University of Birmingham > Talks@bham > Condensed Matter Physics Seminars > Can you trust a quantum computer?

Can you trust a quantum computer?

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  • UserDr. Joe Fitzsimons, University of Oxford
  • ClockFriday 29 January 2010, 14:00-15:00
  • HousePhysics East 217.

If you have a question about this talk, please contact Elizabeth Blackburn.

As quantum computers grow in size and complexity, it becomes prohibitively slow to verify the correct operation of the device through process tomography. How can we trust the output of such a system if we cannot fully test it? In this talk I will provide an introduction to universal blind quantum computation, a cryptographic protocol that can be used to guarantee the correct functioning of a quantum computer even if it is interfered with by a malicious party. Blind quantum computation refers to the problem of allowing Alice to have Bob carry out a quantum computation for her such that Bob learns nothing about the computation that he performs. I will introduce a protocol for performing secure blind computation and show that it allows any quantum computation to be checked by a classical verifier given two non-communicating quantum provers, or by a semi-classical verifier using only a single quantum prover. Our protocol exploits techniques of measurement based computation and fault-tolerance to achieve its functionality, and so I will incorporate into the talk a brief introduction to each of these fields. Based on joint work with Anne Broadbent and Elham Kashefi.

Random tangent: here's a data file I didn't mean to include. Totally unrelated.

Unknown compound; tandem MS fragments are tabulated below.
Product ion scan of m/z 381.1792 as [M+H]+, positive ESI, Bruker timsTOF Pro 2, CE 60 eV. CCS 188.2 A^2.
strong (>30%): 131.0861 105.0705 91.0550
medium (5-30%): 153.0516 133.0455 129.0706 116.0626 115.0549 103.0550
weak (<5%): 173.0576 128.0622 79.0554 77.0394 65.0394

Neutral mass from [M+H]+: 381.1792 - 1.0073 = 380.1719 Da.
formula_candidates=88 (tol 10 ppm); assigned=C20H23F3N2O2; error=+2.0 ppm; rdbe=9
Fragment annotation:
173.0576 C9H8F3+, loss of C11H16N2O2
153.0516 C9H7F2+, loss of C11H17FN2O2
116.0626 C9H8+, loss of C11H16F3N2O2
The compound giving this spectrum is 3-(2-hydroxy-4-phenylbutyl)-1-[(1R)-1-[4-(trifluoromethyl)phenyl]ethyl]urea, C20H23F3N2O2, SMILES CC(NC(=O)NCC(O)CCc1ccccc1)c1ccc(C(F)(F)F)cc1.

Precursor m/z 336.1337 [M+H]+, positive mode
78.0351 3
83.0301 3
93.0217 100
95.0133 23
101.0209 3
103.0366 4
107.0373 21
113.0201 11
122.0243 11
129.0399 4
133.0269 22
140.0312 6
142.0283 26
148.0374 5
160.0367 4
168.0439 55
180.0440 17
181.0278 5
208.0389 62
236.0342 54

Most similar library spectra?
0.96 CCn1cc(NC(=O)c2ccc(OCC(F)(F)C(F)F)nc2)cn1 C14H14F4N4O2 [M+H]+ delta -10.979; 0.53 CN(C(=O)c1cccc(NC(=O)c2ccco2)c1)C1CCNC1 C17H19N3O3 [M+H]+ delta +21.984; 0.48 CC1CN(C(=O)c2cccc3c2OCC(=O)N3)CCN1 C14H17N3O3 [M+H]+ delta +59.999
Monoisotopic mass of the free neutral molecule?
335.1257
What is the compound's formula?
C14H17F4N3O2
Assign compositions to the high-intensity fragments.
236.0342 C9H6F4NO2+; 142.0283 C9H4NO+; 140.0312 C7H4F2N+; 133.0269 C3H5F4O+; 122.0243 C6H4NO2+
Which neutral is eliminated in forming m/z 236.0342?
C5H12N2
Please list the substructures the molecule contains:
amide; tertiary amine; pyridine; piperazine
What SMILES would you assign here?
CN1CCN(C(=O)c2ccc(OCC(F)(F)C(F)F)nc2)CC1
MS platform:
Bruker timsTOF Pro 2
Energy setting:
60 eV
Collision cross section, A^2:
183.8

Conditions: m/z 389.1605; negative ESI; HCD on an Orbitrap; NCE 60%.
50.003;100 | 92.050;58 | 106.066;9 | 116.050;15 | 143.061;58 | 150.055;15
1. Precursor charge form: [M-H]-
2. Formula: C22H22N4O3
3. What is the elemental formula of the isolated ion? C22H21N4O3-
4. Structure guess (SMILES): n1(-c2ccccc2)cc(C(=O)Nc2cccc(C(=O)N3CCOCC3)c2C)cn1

This talk is part of the Condensed Matter Physics Seminars series.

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